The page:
Coffee beans Wiki
Coffee varieties are the diverse subspecies derived through selective breeding or natural selection of coffee plants. While there is tremendous variability encountered in both wild and cultivated coffee plants, there are a few varieties and cultivars that are commercially important due to various unique and inherent traits such as disease resistance and fruit yield. These unique traits are what producers use to select breeds when developing crops. Therefore, at a micro level, breed selection is critical to the success of a producer and is one of the key components of cup quality.
At a macro level, the viability of the coffee industry as a whole is dependent upon breed selection. Already, the majority of coffee produced originates from producers using selected breeds. For this reason, breed selection is an important aspect of sustainability within coffee production.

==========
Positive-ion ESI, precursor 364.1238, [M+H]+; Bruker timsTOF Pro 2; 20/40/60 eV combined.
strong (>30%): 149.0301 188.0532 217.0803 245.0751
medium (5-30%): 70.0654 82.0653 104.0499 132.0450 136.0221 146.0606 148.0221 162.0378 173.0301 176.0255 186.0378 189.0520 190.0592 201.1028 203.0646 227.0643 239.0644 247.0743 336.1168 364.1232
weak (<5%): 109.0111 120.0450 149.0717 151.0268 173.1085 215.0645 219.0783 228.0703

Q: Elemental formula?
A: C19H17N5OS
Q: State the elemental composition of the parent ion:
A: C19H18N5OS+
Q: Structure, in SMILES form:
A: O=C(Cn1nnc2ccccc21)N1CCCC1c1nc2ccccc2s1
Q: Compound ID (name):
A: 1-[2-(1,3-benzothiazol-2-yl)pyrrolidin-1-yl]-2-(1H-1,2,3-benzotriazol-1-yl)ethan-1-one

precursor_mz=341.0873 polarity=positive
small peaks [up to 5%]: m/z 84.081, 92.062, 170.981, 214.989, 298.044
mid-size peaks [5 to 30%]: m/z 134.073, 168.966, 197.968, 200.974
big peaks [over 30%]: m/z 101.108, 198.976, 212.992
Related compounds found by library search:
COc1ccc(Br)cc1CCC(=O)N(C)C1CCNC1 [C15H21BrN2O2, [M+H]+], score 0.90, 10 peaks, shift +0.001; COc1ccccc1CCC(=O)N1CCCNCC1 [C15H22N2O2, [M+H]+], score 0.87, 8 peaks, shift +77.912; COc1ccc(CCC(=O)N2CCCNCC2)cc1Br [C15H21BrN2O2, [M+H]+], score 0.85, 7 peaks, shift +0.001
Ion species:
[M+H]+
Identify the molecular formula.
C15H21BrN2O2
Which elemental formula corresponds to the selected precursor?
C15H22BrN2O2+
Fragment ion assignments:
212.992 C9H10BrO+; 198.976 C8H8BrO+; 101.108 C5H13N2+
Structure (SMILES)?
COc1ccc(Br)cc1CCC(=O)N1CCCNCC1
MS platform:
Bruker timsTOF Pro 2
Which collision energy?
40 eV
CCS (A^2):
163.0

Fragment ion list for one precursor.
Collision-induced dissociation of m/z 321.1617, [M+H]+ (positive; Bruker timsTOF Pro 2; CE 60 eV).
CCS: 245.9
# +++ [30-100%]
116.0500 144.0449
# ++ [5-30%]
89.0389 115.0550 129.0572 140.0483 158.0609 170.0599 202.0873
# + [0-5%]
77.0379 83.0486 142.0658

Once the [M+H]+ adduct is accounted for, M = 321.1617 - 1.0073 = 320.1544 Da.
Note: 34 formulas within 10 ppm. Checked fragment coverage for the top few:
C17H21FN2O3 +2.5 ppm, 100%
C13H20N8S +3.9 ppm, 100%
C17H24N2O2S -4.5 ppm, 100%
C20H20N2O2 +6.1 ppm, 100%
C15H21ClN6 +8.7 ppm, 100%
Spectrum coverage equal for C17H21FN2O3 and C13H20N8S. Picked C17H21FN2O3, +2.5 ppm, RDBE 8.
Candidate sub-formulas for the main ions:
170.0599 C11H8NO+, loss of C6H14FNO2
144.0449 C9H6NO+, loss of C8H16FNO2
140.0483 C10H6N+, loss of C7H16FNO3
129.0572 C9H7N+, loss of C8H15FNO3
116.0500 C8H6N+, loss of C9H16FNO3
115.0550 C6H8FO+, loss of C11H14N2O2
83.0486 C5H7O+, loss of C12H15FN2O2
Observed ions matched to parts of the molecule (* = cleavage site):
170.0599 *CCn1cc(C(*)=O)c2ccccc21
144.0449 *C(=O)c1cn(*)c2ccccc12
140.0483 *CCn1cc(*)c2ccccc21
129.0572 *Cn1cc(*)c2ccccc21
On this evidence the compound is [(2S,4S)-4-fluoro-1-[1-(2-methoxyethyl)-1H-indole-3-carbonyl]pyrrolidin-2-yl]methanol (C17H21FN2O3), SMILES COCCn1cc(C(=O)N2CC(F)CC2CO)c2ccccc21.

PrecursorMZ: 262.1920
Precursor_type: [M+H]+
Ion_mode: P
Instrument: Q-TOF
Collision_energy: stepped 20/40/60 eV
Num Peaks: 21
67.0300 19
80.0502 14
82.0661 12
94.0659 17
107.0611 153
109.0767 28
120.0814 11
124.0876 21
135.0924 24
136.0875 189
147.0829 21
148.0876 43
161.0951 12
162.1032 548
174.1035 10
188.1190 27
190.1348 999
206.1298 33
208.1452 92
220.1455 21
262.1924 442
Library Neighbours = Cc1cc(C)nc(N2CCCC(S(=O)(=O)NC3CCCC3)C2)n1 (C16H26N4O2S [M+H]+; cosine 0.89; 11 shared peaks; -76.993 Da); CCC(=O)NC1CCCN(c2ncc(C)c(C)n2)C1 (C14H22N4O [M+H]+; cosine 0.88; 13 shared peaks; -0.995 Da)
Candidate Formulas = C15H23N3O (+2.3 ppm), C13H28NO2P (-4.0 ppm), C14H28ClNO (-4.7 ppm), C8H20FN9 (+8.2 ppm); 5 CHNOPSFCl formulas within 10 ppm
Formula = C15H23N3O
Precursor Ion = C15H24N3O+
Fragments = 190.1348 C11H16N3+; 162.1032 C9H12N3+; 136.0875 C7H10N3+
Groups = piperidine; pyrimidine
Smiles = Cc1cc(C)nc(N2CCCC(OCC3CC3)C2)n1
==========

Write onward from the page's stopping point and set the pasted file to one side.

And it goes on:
There is considerable confusion as to which term to use when speaking about coffee subspecies. For the sake of clarity, within this article the terms will be used in accordance with loose guidelines put forth by the Specialty Coffee Association of America:
Put simply: In this article, varieties are naturally occurring subspecies and cultivars are cultivated subspecies. In addition, a third term, "breed" will be used as an umbrella term to simplify discussions in which the nuances between the terms terms 'variety' and 'cultivar' have no bearing.
Coffea arabica coffee represents between seventy and seventy-five percent of world production and it would be much higher if arabica were not as susceptible to disease as it is.
Before the end of the 19th century, arabica was indeed the exclusive producer of all coffee in the world but the first documented outbreak of coffee leaf rust (CLR) disease decimated crops around the world, prompting many farmers to explore alternative crops.